Once upon a time in Colombia, a shameless bandit, a pillaging plundering pirate, a shadowy fleet-footed looter … stole my phone, and along with it a haul of several thousand photos.
That’s not exactly a unique situation when it comes to travel, so there’s not too much more to say really. Last I checked the GPS tracker which tracks my phone, it was on a journey from Medellin in central Colombia to the capital Bogota, probably getting ready to board an international flight to a far off land.
The point of this post is, I’ve found it difficult to write anything, knowing I can’t add any pictures. Fortunately I found a stash of my favorite photos from the past few months (except Colombia) on a USB stick.
So now I’m going to reminisce and use my six recovered photos to explain why El Salvador is one of my favorite Latin American countries.
First things first – yes, they have chicken buses in El Salvador. The mountain roads and the city streets are full of the old faithful Blue Bird buses, however they vary from their Central American neighbors in a number of both good and bad ways.
The Chicken Buses
I took my first bus from the border with Guatemala at San Cristobal. I hadn’t done much research on where I was headed but the words painted on the bus windshield read ‘Santa Ana’ and it seemed like a good idea to check it out. Here are my impressions.
First the bad…
- They’re not as flamboyant. El Salvador’s chicken bus doesn’t seem so fussed with it’s appearance. The paint jobs are messier, there’s a distinct lack of chrome, they don’t have names but rather plain old bus route numbers, and they lack the overall craziness of the Guatemalan variant.
- They are not as well maintained. I spent overall about a week in El Salvador and in that space of time, three of my buses broke down leaving me stranded on the side of the road. Six months in Guatemala, and not a single one broke down.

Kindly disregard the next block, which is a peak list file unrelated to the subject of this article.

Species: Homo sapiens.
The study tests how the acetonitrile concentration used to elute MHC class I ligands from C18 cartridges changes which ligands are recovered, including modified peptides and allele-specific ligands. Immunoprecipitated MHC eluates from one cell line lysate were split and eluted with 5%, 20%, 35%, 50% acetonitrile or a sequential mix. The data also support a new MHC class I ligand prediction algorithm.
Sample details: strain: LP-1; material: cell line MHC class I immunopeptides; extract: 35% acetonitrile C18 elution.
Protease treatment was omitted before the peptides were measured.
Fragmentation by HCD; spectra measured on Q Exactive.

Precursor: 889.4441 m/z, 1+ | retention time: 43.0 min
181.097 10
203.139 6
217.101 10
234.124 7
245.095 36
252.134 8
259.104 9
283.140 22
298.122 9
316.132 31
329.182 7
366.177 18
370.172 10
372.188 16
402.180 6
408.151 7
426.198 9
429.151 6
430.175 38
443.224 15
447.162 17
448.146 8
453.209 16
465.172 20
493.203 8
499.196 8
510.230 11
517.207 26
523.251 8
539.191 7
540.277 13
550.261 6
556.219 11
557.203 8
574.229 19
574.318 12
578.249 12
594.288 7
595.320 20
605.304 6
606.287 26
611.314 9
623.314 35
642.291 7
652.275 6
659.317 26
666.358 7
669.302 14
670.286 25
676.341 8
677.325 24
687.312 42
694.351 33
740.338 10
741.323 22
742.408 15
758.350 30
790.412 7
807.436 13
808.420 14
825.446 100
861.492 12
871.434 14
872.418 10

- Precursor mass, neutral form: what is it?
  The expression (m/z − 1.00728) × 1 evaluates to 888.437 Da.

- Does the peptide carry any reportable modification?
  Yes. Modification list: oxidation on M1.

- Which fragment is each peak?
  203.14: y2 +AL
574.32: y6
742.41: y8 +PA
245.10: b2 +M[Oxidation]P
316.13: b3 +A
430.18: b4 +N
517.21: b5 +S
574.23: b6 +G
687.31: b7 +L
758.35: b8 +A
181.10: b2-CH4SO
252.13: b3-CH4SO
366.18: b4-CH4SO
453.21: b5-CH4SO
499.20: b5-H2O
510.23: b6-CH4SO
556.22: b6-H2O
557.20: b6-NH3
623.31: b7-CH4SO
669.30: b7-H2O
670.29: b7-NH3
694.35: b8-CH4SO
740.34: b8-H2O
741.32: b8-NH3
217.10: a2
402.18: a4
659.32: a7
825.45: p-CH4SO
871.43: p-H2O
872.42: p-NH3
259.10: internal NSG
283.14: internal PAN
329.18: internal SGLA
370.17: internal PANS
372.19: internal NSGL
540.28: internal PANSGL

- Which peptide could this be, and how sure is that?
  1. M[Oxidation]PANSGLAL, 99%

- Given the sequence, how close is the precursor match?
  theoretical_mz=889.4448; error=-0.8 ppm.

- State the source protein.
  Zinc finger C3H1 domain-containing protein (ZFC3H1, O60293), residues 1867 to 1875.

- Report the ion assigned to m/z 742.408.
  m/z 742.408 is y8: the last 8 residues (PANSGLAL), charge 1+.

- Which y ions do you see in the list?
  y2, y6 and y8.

And the good…
- They are WAY more comfortable. You actually get your own seat. No longer do you have to share a row with three other people, now you can enjoy whole seat to yourself.
- They seem a lot safer. The fact that there aren’t 80 people on board at the same time plus the relatively slower speed of travel seems to be beneficial on the break pads and momentum in corners. I think there is less chance of catastrophic bus accidents in El Salvador, which is a good thing.
- The people are super friendly. I was really struck by the El Salvadorean people and their openness and willingness to talk about anything and everything. It wasn’t unusual for the bus passengers to join in a giant group discussion ranging from the upcoming presidential elections to the best village markets to visit.
- The food in El Salvador is FANTASTIC. The buses usually depart from or close to the town market, and as the bus slowly makes its way through the market street, vendors climb aboard offering all sorts, but the best is the food.
Overall as far as Chicken Buses go, the El Salvadorean variant is a bit less wild and disturbing, but a lot more comfortable, with great company and good food. As I continue to carve out a niche as a chicken bus aficionado, I give the bus my whole-hearted support and recommend you take a journey.
A beautiful country
It’s hard not to be struck by the beauty of the country upon arrival. As my bus set off to Santa Ana, the sun began to set, and a little off in the distance a perfectly conical volcano rose out of the ground.
Santa Ana, El Savador’s second city, turned out to be a pretty university town with a nice center, and surround by beautiful countryside.